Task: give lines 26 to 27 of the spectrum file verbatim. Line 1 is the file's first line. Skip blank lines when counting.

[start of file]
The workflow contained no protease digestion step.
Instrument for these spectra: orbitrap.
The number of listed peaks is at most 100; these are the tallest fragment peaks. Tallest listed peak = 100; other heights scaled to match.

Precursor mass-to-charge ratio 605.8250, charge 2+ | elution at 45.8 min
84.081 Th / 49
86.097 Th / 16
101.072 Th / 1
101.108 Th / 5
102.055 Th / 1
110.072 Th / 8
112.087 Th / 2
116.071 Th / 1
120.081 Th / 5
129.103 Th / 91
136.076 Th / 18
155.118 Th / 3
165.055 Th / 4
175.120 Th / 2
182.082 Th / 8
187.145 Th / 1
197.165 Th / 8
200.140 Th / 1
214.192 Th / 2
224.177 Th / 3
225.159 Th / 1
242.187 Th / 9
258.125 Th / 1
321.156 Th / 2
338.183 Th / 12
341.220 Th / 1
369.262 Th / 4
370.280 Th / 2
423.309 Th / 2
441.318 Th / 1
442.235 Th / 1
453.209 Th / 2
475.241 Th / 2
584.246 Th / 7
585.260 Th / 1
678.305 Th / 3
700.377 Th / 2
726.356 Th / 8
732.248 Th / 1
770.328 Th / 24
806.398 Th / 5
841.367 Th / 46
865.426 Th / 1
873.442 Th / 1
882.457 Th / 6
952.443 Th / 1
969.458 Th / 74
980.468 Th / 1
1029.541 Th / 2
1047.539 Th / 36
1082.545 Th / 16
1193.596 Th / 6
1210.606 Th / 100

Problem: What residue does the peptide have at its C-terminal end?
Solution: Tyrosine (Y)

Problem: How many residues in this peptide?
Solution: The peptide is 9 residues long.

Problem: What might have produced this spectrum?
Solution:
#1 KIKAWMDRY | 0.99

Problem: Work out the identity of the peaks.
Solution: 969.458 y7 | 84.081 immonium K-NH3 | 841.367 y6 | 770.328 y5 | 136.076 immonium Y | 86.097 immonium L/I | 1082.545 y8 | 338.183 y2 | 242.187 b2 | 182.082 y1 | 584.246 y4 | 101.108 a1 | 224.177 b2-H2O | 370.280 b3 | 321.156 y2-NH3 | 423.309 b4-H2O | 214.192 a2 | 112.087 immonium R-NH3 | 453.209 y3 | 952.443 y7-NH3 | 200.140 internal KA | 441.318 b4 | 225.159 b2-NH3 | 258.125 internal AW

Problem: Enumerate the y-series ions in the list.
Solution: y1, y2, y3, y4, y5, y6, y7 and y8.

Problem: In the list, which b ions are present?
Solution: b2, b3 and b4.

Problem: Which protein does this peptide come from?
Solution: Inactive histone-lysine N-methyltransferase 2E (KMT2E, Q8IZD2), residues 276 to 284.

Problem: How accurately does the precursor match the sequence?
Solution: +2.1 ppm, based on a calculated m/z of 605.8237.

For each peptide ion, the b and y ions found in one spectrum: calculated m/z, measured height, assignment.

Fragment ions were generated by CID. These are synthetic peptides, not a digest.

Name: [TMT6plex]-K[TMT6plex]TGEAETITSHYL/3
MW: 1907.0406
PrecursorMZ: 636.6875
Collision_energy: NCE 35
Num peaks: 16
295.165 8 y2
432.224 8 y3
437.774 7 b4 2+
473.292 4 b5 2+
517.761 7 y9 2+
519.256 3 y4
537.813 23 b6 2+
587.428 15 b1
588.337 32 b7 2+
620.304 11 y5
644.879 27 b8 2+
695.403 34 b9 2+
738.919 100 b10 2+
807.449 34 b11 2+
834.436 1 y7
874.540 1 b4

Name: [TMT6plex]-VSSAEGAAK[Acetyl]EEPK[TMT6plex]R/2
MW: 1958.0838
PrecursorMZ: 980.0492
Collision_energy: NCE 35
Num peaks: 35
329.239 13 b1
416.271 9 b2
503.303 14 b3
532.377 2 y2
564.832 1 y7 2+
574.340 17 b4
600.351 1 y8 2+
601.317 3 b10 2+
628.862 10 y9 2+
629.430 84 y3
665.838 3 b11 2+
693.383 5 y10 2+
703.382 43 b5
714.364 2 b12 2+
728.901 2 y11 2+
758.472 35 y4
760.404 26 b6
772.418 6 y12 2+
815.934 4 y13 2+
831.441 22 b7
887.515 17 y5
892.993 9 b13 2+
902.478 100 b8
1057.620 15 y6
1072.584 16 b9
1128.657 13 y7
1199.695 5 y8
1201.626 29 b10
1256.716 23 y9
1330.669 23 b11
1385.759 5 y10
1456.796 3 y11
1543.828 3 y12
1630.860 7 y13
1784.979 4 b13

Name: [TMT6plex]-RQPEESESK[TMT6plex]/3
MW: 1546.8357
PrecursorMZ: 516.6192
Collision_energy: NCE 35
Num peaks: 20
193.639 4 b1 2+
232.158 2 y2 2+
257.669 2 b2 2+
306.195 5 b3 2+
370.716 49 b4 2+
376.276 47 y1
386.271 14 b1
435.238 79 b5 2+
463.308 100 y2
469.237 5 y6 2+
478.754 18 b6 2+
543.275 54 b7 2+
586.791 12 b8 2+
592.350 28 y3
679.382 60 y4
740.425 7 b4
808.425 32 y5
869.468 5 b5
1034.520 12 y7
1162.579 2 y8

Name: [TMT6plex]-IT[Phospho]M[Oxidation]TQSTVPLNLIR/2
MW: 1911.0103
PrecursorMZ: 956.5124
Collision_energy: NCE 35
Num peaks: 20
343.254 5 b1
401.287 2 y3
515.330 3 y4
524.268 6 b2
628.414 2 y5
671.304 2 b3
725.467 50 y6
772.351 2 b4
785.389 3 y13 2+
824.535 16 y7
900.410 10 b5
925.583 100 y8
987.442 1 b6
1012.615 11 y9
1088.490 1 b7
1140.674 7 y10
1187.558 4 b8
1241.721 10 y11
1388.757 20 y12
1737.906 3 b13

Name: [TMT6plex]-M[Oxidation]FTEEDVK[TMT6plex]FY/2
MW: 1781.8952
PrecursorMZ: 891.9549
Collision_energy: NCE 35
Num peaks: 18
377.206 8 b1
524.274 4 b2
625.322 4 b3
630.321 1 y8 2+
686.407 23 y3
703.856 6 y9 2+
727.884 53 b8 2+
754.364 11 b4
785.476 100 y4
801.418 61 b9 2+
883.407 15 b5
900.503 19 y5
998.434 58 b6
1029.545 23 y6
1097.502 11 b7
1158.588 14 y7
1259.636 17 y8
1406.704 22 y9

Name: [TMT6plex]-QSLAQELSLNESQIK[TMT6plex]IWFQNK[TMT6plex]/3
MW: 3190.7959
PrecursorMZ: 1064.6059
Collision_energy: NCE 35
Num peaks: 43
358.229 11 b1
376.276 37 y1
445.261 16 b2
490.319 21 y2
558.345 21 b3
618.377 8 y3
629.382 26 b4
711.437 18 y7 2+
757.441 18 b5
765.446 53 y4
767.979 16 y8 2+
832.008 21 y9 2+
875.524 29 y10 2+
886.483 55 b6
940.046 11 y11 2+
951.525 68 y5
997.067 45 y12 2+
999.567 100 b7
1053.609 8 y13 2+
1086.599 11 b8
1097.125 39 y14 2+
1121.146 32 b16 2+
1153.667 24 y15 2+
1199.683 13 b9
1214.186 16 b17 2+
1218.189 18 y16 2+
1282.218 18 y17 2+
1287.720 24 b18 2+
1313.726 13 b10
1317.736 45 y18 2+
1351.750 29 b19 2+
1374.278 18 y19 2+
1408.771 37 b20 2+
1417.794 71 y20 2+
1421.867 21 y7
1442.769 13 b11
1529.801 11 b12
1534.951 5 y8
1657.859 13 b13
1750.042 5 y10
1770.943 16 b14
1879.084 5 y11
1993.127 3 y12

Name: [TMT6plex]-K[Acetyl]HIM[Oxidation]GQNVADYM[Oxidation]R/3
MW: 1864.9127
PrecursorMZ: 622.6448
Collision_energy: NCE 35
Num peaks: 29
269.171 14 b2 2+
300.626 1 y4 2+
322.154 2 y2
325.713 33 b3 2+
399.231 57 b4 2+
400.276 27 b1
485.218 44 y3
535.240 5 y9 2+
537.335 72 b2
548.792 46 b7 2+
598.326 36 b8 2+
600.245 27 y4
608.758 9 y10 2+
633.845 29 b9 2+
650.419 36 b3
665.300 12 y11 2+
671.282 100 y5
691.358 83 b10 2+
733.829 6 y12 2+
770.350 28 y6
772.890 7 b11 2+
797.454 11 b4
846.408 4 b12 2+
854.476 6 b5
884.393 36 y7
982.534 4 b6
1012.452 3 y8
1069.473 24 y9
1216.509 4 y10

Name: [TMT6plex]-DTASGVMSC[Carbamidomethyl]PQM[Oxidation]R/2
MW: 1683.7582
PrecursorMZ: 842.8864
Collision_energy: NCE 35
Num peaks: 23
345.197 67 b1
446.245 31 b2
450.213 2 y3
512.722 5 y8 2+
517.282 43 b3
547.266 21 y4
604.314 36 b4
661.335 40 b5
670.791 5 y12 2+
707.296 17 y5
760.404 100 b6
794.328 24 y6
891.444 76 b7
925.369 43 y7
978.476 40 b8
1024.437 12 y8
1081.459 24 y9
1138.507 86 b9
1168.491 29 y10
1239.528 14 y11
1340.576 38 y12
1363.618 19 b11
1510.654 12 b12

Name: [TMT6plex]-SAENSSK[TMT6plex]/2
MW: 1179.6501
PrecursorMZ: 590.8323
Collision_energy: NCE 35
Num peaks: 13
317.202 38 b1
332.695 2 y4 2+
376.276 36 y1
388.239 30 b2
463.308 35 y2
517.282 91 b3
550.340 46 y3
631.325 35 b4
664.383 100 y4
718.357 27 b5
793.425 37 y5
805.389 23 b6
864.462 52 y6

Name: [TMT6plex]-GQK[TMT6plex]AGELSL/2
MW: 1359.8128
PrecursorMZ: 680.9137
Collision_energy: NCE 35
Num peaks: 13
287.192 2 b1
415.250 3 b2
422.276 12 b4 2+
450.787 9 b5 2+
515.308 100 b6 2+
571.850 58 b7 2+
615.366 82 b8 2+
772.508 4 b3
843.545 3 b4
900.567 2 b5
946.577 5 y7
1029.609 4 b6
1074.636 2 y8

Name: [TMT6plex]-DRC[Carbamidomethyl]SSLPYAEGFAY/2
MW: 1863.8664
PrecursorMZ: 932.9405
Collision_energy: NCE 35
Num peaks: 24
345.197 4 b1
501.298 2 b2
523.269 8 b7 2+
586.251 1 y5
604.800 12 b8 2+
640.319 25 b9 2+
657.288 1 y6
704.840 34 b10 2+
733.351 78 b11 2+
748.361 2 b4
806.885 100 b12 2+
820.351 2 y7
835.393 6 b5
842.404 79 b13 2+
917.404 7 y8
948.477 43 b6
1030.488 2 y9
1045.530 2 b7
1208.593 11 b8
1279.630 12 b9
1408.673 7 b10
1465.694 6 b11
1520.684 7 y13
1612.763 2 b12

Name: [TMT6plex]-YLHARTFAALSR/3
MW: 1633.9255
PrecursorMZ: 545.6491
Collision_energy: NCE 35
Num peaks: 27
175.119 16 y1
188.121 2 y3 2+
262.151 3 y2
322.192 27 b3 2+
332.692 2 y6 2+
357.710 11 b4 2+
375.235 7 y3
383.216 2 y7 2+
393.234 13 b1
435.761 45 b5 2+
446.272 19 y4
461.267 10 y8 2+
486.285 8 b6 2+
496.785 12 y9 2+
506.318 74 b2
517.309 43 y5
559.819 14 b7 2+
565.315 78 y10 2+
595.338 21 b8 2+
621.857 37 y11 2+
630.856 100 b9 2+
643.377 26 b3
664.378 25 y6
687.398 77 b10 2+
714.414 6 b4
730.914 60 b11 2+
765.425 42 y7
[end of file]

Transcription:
242.187 Th / 9
258.125 Th / 1